|Why does the MAIN ENTRANCE of Penguin’s casino ship lead to tightrope-walking over a pit of burning wreckage? Is this really how guests enter? It’s like the level designers forgot what they were supposed to be making and just dropped into “dungeon building” mode. While they weren’t perfect, Rocksteady was much more careful about building their spaces with some basic coherence.|
These contrived environments lead to a lot of player disconnect. Batman will announce he’s heading into [building] and then my map marker gets moved to some nearby area. I fumble around, looking for a way into the nearest building before realizing that the map marker was actually pointing me to a manhole cover. Batman somehow knew that the manhole would lead to the sewers where he could blast open a wall into a boiler room that would lead through a basement and into a tunnel where he could ascend a derelict elevator shaft and climb through a vent into the desired building. Batman somehow knew this, but he never bothered telling me about it. In previous games, I usually understood what Batman was doing and where he was going. In this one I was often just along for the ride, doing as I was told and wondering where we were going to end up.
|One hour ago: You boys! Go down and guard the unused platform between the river of ice and the raging fire. I don’t want guests sneaking in there and stealing the baseball bats you’ll be using to guard the… baseball bats. Anyway, I have no idea how you’ll get over the fire. And I doubt you’ll ever escape. And keep an eye on that fire. You know how flammable steel and ice water are.|
You might argue that the “mystery” corridors where you don’t know where you’re going are gameplay, although if that’s true they are never acknowledged and happen at the worst times. At one point Batman needed to defuse some bombs. The game said plainly they were at the base of [structure]. Batman even said that he needed to reach the BASE of the thing. But the real path the game has you take is to head indoors and go UP an elevator. From there you go through hallways, ducts, boiler rooms, open rooms, shafts, and confusing bits of vertical infrastructure. I kept hitting dead ends and running around lost thinking AREN’T WE PRESSED FOR TIME? DON’T WE HAVE BOMBS TO WORRY ABOUT, BRUCE? After running one of these mazes it turned out the bomb was in a public place. So why did we need to crawl through the Tomb of Horrors to get there? There’s even a train car filled with civilians. Did THEY enter through the duct-work too? No? Then why didn’t we use the door they did? And come to think of it, where would that door be? If I was a civilian and I wanted to visit this train station, where would I go in the city? There’s no such place when you’re out in the open world.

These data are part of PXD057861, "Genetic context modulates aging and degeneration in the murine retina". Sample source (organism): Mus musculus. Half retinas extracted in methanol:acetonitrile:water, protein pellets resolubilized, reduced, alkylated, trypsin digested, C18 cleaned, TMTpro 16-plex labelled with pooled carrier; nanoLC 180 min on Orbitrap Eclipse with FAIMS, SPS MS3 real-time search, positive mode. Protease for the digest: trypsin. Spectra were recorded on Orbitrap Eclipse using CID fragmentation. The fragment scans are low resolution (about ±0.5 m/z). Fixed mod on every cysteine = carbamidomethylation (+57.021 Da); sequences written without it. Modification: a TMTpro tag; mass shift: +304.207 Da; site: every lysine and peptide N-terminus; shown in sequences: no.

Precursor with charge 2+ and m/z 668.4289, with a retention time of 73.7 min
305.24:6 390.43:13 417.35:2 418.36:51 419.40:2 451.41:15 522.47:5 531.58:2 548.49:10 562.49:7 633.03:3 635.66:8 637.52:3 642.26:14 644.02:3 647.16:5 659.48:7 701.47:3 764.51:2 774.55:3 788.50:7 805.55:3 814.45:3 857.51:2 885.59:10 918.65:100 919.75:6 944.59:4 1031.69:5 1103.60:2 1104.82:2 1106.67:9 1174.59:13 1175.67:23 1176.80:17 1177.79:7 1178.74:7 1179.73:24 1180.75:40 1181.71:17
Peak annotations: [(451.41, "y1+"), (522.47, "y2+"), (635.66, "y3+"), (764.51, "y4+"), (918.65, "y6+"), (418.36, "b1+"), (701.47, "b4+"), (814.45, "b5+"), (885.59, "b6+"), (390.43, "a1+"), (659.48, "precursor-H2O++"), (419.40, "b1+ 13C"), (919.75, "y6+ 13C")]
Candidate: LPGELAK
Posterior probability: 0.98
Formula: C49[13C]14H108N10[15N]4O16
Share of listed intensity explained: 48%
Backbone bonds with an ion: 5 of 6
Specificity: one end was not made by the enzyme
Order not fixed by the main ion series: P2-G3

|Hey look, it’s a sheer wall of naturally occurring vertical ice, because that’s how ice works, right? (In Arkham City there were also ice walls, but that game also had Mr. Freeze to explain them.) This thing isn’t even near flowing water. It’s just a random unexplained hunk of ice because the game designer decided it was time to have the player blow something up.|
Good level design is more than just connecting hallways and building a habitrail for the player to run through. You have to know where the player is going, where they are looking, and remember that they are probably dragging real-world assumptions into your gamespace. You need to make sure the player knows where their goal is. You use lights and areas of high interest (lots of things to look at) to draw their eye, and darkness and lack of detail to guide them away from the dead ends, invisible walls, and other necessary contrivances.
I don’t want to give the impression that the entire gameworld is a pile of nonsense. The GCPD level looks fantastic and makes about as much sense as anything in the previous games, while Penguin’s Gunshop Fight Club Casino Cargo Ship Headquarters is boring, repetitive, confusing, disjointed, and makes absolutely no damn sense. I’d love to know the cause of this. Was the casino one of the last areas built, and thus rushed for a release date? Or maybe the casino was one of the first places built, back when this new team was still learning the tools and nailing down the specifics of the final game? Or maybe the GCPD and the casino were given to two different art teams, and one of them just produced higher quality work than the other? Maybe the producer just didn’t value verisimilitude, but the GCPD artists did? It’s impossible to know, but I am curious.
These environmental problems were exacerbated by some other design decisions, which I’ll get to in the next entry.
Quakecon 2012 Annotated
An interesting but technically dense talk about gaming technology. I translate it for the non-coders.
What did web browsers look like 20 years ago, and what kind of crazy features did they have?
A horrible, railroading, stupid, contrived, and painfully ill-conceived roleplaying campaign. All in good fun.
Even allegedly smart people can make life-changing blunders that seem very, very obvious in retrospect.
A programming project where I set out to make a Minecraft-style world so I can experiment with Octree data.